Severity: Critical Alert

Entry/Exit: Jordanian authorities announce May 5 extension of 1800-0800 nightly curfew and 24-hour weekend curfews until further notice.

This alert affects Jordan

This alert began 05 May 2020 21:39 GMT and is scheduled to expire 05 Jun 2020 23:59 GMT.

  • Incident: Restrictions
  • Location(s): Nationwide (map)
  • Time Frame: Indefinite
  • Impact: Business and travel disruptions

Summary
Authorities announced May 5 that Jordan will continue to impose an 1800-0800 nightly curfew as well as a comprehensive 24-hour per day curfew on weekends until further notice as part of the country's efforts to combat coronavirus disease (COVID-19). Medical personnel and other essential workers are exempt from the curfews, which will remain in place as a precautionary measure even after the containment of COVID-19 and the resumption of normal business activity.

Jordanian authorities previously announced they would lift all restrictions on the economic sector beginning May 6, following a decrease in COVID-19 cases. Some businesses have been permitted to reopen over prior weeks as part of a gradual COVID-19 recovery plan. However, schools, universities, places of worship, and other gathering places will remain closed through at least the month of Ramadan (April 23-May 24). Officials will also allow public transportation to resume full operations with restrictions on the number of passengers. Travel between governorates remains banned. Residents are required to wear face masks and gloves in public.

Authorities will also ease driving restrictions from May 10. Currently, residents nationwide are only permitted to drive private vehicles between 0800-1800 to attend to essential needs, with vehicle use restricted based on the last digit of the license plate number. Vehicles with license plates ending in odd numbers are allowed to be on the road on alternating days starting April 29; vehicles with license plates ending in even numbers or zero can be driven on alternating days beginning April 30. This measure does not apply to residents of Aqaba, Karak, Tafilah, and Ma'an governorates, who can use vehicles regardless of their license plate numbers between 1000-1800. Vehicles are limited to two people.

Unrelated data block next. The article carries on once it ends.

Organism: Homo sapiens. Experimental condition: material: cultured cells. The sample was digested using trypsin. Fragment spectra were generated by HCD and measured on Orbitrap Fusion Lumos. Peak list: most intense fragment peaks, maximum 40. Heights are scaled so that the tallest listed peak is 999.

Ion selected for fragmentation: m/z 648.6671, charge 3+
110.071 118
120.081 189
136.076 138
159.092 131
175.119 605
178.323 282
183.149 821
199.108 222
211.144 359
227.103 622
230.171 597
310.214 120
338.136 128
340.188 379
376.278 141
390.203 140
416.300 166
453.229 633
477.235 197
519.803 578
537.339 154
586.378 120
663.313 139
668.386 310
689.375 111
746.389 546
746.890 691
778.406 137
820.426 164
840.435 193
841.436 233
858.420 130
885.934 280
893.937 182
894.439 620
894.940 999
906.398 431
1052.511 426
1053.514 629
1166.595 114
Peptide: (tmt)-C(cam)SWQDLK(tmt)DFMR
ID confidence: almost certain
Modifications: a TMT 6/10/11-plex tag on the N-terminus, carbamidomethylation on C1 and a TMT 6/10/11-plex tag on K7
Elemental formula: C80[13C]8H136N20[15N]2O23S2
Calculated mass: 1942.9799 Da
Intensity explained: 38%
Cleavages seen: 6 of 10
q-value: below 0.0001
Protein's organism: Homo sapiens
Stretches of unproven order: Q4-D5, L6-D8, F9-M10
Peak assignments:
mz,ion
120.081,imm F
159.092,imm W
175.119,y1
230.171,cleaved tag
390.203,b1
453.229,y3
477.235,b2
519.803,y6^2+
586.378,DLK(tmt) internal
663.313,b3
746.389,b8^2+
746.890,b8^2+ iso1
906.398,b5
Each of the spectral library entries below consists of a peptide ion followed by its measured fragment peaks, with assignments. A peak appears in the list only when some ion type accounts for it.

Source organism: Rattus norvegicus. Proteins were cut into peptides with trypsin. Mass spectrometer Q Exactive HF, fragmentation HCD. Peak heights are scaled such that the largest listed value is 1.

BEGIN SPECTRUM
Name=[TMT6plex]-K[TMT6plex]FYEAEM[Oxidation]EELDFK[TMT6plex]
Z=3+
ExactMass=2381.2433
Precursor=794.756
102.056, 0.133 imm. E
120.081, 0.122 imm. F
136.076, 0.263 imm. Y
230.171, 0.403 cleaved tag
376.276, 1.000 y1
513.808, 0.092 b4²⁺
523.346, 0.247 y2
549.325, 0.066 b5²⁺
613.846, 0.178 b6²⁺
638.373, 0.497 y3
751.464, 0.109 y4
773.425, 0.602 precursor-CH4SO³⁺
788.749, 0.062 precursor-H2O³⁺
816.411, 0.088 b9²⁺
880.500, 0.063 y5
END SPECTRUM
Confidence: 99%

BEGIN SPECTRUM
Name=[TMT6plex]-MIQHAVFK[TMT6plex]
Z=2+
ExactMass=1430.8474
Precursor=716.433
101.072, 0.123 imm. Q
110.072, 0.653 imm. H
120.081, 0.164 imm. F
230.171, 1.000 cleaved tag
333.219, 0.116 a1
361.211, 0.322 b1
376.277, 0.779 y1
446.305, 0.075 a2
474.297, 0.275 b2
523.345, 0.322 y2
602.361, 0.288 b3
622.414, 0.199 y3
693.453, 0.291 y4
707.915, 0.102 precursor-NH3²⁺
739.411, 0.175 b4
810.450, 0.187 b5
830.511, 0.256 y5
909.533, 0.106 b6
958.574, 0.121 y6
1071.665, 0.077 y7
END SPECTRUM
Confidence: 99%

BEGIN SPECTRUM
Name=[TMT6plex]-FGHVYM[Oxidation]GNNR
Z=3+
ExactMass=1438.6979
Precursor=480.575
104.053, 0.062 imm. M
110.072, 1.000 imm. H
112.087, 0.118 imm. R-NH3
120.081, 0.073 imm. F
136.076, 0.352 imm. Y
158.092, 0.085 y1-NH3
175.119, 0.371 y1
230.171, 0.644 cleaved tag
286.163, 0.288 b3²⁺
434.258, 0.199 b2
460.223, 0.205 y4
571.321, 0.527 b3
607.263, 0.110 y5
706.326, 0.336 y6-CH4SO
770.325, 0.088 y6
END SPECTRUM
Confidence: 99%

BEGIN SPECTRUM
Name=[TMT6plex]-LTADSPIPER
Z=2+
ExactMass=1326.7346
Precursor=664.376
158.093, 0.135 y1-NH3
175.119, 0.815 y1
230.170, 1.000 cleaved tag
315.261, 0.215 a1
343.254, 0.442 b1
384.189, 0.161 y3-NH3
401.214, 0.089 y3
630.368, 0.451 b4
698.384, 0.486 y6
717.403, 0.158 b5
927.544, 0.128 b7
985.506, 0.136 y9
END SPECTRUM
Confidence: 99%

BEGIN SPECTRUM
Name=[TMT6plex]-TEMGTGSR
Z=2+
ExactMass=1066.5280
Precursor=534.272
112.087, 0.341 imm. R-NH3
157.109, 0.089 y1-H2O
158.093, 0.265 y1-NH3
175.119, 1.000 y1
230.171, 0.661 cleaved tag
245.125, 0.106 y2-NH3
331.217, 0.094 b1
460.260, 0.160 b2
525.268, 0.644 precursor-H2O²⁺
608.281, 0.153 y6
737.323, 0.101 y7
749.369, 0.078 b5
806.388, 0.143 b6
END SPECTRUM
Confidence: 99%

Jordanian authorities have extended the closure of nonessential government ministries and institutions until the end of Ramadan May 23. Essential service providers in the public and private sectors, such as those relating to healthcare, energy, and banking, will continue to operate but with reduced staff numbers. Jordan's borders and airports remain closed until at least the end of Ramadan. The closure, which went into effect March 17, affects all inbound and outbound international passenger flights, as well as land and sea borders. The measure does not apply to cargo flights or ground freight transport. Gatherings of more than 10 people are prohibited.

Background and Analysis
Jordan's travel restrictions and preventive measures are stricter than actions other governments are taking globally in response to the spread of COVID-19. COVID-19 is a viral respiratory disease caused by infection with the SARS-CoV-2 virus (previously known as 2019-nCoV). Symptoms occur 1-14 days following exposure (average of 3-7 days). These symptoms include fever, fatigue, cough, difficulty breathing, sometimes worsening to pneumonia and kidney failure - especially in those with underlying medical conditions. On March 11, the World Health Organization (WHO) declared the ongoing COVID-19 outbreak a pandemic.

Advice
Follow all official instructions. Abide by national health and safety measures. Reconfirm all travel arrangements. Consider delaying traveling if experiencing symptoms associated with COVID-19, as they may prompt increased scrutiny and delays. Liaise with trusted contacts for further updates and guidance. Maintain contact with your diplomatic representation. Ensure contingency plans account for further disruptive measures or extensions of current restrictions.

Exercise basic health precautions, especially frequent handwashing with soap and water, or an alcohol-based hand sanitizer if soap and water are unavailable. There is no evidence that the influenza vaccine, antibiotics, or antiviral medications will prevent this disease, highlighting the importance of diligent basic health precautions.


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